Thursday’s Children 3/21/13 – Inspired by Rejection


As most writers know, rejection is a very large–and very important–part of what we do. For me, it’s actually (and I know this is going to sound totally insane) one of my favorite parts. Not because I find it pleasant, (“how do I find thou lacking, let me count the ways….”) but because I’m one of those people who starts to feel bouts of paranoia in the absence of constructive criticism. I find I can’t believe that no one is wandering around out there in the world, talking smack about me or my writing in some forum or another. It’s messed up, and I do realize that. But that deep-seated neurosis is why, when I receive a truly jarring bit of critique, some sick little part of me does a little dance of joy.

Take the other day, for example. I received a very nice bit of feedback in the form of a rejection for a piece I had written. The person doing the rejecting was very complimentary about my writing style and ideas, but they didn’t think my main character was relatable enough.

My first response was something along the lines of:

EhmagerdBecause HEY, feedback is feedback. And if it was all 100% awesome, we’d never grow or learn from our shortcomings.

And WHOA, I was lucky enough to get personalized feedback, and some thoughtful compliments to boot. Not bad for an industry that has a rep for being extremely cloak and dagger about its motivations at times, right?

And WHILE WE’RE AT IT, as far as criticisms went, things could’ve been a LOT worse. (i.e. ‘your writing is terrible,’ or ‘your story idea makes no sense and therefore sucks,’ or ‘kill yourself.’)

But THEN, I started to think…what if that little bit of critique turns out to be the one thing standing in the way of my career? And what if I’m not putting enough dire emphasis on it? What if it’s not subjective, and what if everyone who ever reads my story feels the EXACT SAME way???

At that point, I did what any journalism nerd would do. I looked it up.

Relatable-Def(Disclaimer: I know what this word means. I just wanted to make sure that me and the rest of the world were on the same page.)

And that was when I realized….OH NO.

I’ve never been on the same page as the rest of the world, probably ever. Relatable? I’m not that person. If I wrote the story of my life, from start to finish, with all the little awkward details…very few people would actually GET it. I’m strange. I always have been. My sense of humor takes some getting used to. I use a lot of superannuated words and superfluous adjectives. In high school, I dressed like a 30-year-old correspondant for CNN:


(This is my HS Yearbook Picture. I’m dead serious.)

And finally, the KICKER: up until that very moment, I had honestly, genuinely believed that my MC was relatable as hell. Because she reminded me of me. So now, I’m having a little bit of a paradigm shift. I’m starting to wonder, what makes a character relatable to EVERYONE, and not just a few choice (strange) people? I realize that literature is extremely subjective, and yet I find myself inspired to explore this topic.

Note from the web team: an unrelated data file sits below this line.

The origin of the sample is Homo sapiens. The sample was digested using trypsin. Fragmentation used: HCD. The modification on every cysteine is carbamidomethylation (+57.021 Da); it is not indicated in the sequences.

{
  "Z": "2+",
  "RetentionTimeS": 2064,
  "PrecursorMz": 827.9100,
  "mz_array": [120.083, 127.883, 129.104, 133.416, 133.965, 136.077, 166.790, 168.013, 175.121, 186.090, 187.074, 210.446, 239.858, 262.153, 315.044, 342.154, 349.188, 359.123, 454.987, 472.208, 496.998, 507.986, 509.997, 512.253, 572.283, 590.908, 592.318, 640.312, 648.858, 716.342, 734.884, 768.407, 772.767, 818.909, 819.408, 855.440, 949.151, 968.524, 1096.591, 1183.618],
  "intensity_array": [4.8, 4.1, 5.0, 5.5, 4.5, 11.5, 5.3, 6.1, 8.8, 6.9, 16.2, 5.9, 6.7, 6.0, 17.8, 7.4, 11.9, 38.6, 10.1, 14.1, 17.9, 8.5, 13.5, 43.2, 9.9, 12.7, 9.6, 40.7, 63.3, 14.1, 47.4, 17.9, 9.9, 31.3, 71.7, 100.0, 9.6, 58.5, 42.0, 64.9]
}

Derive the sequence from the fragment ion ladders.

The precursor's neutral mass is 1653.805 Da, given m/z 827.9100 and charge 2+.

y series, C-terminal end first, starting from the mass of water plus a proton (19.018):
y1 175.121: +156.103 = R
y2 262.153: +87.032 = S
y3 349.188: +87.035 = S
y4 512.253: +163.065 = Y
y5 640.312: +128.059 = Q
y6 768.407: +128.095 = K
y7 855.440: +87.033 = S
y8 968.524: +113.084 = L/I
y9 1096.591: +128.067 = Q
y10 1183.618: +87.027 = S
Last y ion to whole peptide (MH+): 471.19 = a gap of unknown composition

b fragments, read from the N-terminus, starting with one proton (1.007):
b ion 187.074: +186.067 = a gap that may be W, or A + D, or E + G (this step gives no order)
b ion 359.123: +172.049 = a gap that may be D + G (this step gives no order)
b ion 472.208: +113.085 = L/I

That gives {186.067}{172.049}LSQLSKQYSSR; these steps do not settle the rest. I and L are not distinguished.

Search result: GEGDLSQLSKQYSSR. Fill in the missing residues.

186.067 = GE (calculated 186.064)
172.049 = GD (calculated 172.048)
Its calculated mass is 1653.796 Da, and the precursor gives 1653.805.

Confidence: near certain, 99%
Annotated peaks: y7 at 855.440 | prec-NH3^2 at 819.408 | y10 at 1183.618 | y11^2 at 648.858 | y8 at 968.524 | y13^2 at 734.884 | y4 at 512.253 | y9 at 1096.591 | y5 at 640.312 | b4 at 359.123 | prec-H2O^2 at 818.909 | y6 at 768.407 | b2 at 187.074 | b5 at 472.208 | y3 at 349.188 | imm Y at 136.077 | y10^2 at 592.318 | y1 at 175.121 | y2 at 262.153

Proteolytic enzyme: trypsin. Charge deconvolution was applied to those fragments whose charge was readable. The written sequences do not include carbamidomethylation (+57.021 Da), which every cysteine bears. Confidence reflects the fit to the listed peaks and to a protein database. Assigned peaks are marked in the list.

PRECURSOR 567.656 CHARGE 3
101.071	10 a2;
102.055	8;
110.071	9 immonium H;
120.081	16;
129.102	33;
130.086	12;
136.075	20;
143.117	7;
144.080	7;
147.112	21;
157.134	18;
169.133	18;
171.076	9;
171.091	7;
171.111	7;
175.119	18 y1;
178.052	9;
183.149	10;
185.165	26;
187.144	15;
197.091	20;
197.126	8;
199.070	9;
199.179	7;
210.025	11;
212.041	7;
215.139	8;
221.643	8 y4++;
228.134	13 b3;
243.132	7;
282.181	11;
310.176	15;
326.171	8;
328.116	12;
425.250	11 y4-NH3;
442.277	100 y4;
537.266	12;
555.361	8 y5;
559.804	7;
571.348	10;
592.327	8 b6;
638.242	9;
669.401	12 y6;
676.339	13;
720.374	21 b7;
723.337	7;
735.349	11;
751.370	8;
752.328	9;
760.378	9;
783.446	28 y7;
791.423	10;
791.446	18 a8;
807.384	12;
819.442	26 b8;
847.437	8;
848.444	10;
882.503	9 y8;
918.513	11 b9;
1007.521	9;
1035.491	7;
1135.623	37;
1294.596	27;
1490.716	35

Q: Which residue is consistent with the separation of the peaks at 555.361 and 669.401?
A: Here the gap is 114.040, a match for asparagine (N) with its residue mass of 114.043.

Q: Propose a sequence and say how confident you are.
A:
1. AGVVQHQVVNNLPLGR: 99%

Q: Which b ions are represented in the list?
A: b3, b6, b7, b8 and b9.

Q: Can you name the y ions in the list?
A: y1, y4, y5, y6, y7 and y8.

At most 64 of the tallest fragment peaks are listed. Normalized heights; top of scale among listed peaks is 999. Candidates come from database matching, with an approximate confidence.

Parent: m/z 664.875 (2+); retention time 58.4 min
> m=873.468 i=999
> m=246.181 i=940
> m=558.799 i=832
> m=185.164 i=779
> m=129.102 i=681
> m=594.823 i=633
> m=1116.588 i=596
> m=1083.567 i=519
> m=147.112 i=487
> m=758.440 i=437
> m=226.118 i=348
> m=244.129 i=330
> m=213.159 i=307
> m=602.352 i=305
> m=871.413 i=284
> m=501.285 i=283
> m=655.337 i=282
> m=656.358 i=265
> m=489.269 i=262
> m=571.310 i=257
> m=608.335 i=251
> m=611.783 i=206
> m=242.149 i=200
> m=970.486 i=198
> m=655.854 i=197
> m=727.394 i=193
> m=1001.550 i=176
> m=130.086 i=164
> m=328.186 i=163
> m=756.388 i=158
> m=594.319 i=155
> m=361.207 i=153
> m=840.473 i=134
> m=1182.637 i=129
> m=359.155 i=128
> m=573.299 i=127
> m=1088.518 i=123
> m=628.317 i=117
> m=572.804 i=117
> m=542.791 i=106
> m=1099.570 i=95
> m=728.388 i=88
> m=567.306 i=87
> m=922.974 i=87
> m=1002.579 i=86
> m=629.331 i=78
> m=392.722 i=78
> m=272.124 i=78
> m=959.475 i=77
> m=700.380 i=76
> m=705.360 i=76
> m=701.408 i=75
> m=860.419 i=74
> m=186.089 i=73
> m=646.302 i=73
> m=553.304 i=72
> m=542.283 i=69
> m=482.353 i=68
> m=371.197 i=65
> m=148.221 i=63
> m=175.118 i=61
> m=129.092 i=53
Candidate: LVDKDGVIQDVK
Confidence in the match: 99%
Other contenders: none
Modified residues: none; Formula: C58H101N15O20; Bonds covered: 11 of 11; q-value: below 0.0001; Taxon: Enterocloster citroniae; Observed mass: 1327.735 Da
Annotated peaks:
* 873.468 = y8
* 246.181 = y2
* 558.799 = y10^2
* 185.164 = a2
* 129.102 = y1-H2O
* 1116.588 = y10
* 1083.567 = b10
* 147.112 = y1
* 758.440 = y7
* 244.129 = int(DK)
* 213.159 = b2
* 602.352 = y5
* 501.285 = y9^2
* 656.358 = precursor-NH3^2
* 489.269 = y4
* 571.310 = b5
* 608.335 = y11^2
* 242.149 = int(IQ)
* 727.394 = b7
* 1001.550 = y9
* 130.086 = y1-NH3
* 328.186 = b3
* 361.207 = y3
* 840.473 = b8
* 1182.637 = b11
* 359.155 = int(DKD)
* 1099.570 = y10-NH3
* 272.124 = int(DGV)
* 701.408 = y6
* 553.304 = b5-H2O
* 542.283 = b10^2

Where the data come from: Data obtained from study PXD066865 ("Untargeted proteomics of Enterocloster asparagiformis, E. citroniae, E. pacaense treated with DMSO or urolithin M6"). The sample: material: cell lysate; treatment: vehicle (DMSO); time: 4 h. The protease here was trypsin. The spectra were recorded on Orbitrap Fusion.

So you tell me.

1. How are you inspired by rejection?

2. What do you think “relatable” means? And what makes a character feel relatable to you?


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27 thoughts on “Thursday’s Children 3/21/13 – Inspired by Rejection

  1. You have such an awesome attitude when it comes to taking direction!

    I can kind of relate to the whole being “one of those people who starts to feel bouts of paranoia in the absence of constructive criticism” thing, when someone gives my work a compliment it usually just makes me nervous- I prefer criticism.

    1. As far as handling rejection…well, it’s funny how much of a difference wording makes- when it comes to “criticism”, I’m all smiles, but the word “rejection” shoots me in the gut.

    So, when I receive the standard rejection email from an agent, I’m NOT a happy camper. I go from feeling worthless, to angry, to becoming more determined than ever to write in a way that makes ME happy.

    Yeah, I definitely think your attitude toward rejection is a lot more mature than mine : )

    2. A character who I can relate to doesn’t need to be exactly like me, but they need to make me feel comfortable. How? By showing me what they’re afraid of.

    I think that no matter what our background is, one of the qualities that puts us on the same level as our fellow humans is fear. We’re all afraid of something.

    I don’t even have to share the character’s fear for me to understand and relate to the fact that they are afraid.

    Whew this was a long comment!

    Thanks for your wonderful post, I really enjoyed reading it and def plan to return for the next one!!

    1. Dude. Your yearbook picture is AWESOME. Especially the hair. It’s frothy and magnificent!

  2. Birds of a feather;)

    I have a wall of rejections. I’m serious. I print them out, and then hang them up…especially the ones with GREAT feedback. I call those “the positives”. In every rejection (personalized and generic) I try to have a beginners mind. Find some comfort in the fact that there may a message in every rejection. Still, everything I write is odd. I don’t know if I could write any other way. It’s how I see the world. And how awesome is it that everyone sees the world differently. Eventually, someone will see the good in all the tar-dust.

    1. I love that idea. I wish I had a printer so I could do that. Hmmm…maybe I’ll reinvent them on my wall using calligraphy and black paint.

  3. Interesting post. I suppose sometimes outright rejection (with no sting-reducing compliments) makes me want to prove the rejector wrong. I do feel like Lisa Simpson a lot of the time, waving my hand in the air “Grade me! Grade me!” For me what is/isn’t relatable about a character tends to be motivation and some degree of predictability. It doesn’t matter how weird, quirky, even dislikable he/she may be, if I discover all he wants is love (for example), and his actions/reactions are understandable within that emotional framework, I can relate.